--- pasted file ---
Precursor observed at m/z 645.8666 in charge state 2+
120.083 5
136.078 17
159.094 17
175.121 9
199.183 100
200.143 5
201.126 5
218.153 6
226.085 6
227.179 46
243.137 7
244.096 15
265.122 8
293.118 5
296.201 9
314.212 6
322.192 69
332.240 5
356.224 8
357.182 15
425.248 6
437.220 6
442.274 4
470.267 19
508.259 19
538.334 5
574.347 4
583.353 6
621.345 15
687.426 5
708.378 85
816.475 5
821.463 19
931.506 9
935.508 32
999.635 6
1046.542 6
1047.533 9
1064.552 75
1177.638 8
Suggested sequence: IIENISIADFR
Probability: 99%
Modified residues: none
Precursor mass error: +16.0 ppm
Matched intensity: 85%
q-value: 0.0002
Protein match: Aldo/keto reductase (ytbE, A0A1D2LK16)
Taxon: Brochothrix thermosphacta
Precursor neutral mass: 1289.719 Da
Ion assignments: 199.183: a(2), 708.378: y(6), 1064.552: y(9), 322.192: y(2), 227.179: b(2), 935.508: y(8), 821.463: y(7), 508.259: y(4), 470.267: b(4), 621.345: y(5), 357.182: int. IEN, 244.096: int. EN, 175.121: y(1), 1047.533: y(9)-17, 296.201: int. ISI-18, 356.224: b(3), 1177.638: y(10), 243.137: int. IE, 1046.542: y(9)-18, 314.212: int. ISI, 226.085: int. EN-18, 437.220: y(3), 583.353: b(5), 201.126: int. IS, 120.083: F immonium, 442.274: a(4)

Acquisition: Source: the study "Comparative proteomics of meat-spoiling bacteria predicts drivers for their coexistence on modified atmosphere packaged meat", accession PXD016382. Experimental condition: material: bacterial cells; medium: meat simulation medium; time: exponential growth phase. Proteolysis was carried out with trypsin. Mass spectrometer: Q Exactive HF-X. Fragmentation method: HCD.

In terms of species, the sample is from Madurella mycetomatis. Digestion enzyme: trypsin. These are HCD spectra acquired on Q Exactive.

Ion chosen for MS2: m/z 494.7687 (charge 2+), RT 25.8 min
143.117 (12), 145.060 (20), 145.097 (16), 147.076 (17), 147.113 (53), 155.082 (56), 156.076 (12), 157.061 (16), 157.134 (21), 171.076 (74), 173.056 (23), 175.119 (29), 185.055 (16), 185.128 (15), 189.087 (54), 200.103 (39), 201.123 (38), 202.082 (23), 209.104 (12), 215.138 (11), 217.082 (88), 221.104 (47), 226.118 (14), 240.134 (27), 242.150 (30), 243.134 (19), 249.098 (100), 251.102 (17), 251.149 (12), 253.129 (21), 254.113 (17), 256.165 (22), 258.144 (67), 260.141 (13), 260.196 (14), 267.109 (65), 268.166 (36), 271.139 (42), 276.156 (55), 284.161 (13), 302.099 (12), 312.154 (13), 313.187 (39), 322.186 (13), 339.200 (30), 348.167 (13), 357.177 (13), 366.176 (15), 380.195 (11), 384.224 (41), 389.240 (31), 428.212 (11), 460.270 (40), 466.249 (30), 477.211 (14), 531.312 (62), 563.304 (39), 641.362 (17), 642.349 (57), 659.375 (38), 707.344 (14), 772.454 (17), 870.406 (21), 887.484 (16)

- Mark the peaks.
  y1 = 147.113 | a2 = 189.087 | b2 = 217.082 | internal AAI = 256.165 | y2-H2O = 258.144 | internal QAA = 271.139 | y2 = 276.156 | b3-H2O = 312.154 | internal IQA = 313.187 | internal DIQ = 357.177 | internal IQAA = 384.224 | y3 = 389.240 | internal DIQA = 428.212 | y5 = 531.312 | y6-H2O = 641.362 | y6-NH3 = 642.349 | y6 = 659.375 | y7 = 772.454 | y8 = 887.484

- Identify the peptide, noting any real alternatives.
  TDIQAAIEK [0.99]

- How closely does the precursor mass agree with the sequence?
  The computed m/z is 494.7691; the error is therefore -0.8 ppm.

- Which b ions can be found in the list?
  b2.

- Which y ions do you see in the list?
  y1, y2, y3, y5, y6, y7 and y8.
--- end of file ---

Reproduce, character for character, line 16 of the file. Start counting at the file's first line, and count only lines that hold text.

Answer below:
296.201 9